Slavery has ended but the psychological, sociological, and economic impact for all sides still exists and is ever present now. It has never gone away, but the current climate around patriotism has fueled more courage in some humans to believe they can be much more vocal and pro-active around keeping Black people “in their place”. And for some of them, that place is dead or shipped off to a continent that most Black people have never seen or will ever see in their lifetime. I don't know how anyone can support the notion of free speech for someone yelling "Go back to Africa" to a Black person walking past a rowdy demonstration of White Nationalists versus someone simply taking a knee in silence during the anthem as a message around the continued inequity and inequality that exists for Black people in the United States; seeing the latter as the more disrespectful act. America is my home.
I speak about race a lot in my professional settings. I’ m sure it has cost me some business even when I was brought in to assist with diversification and building equity. I’ve witnessed the rolling of eyes from my white colleagues. I’ve heard the whispers of taunt “why does she always have to throw in the race card”. I’ve even had a colleague who would soon regret stating to me “we know we know Kai, Black people are treated bad, slavery, blah blah blah, can y’all just get over it? The Jews are doing just fine, but black people are just lazy and playing victim and that’s why they can’t get ahead.” Conversations about racism make people very uncomfortable and agitate those who live in privilege. But when you are Black, you are uncomfortable a lot. America is my home. The Boardroom is my work.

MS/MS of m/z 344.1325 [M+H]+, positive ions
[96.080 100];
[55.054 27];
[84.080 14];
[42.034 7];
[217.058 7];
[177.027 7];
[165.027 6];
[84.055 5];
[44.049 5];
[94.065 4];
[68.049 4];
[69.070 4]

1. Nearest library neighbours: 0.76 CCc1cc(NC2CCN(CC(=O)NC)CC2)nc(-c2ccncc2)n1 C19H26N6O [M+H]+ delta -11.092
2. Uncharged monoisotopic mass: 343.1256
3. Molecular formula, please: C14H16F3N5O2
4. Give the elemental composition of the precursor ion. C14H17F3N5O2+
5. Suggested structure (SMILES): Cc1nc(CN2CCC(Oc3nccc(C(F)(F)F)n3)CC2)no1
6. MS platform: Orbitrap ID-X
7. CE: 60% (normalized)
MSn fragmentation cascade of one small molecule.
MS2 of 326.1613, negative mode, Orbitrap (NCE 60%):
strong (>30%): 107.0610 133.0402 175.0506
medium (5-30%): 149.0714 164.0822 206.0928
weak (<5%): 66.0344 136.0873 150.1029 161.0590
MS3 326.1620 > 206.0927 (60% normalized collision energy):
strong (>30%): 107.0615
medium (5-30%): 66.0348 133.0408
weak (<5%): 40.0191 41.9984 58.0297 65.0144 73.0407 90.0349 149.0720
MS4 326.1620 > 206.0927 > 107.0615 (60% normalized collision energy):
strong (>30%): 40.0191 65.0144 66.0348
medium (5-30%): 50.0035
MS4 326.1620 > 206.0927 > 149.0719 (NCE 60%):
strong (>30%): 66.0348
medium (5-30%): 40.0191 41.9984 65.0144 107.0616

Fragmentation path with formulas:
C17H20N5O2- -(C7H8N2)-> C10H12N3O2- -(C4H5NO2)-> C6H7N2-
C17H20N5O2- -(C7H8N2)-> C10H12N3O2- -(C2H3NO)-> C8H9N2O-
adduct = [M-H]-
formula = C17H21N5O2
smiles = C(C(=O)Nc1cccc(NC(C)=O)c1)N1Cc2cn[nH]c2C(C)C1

Black people have rights. A peaceful demonstration regarding the noted and well-documented ways Black people are treated in the United States falls within those rights. That's not un-American. That's not a diss to the military, veterans, police officers and others who have lost their lives to protect America. My father fought for this country as part of the United States Air Force. The kneeling during the Anthem is an appropriate protest by those who believe America can be its greatest for all its citizens, but we ALL have much work to do and can no longer ignore racist social positioning and disposition of Black people. America is my home. The stage is my platform.
As someone who works and creates heavily around the injustices of Black people, I with clear conscious withdrew from playing fantasy football and have not watched a game this season. I have instead spent my time and energy on Sunday in my community and others doing work that hopefully can bring about more justice and bit of healing. Because America is my home. And I’m not going anywhere...
About the artist...
Kai Love is a PhD, writer, podcaster, small business owner, singer songwriter, poet, actress, comic, sapiosexual, and super nerd depending on the day. She brings presence and leaves audiences thoroughly entertained with her version of spoken word, poetry, singing, comedy, and interpretive dance. Her debut EP, “Little Star” was released in March 2016 and has been well received locally and internationally. Whether performing as a solo act or with live musical accompaniment, Kai Love is certainly a crowd pleaser. She is also the host of the Eye Recite Open Mic Night, held every third Tuesday at Iona’s on the Blu in Blue Island, IL. www.kailovesu.com
Want to see more of Kai's work?
Check out her piece, I Am, from Issue I: First Impressions!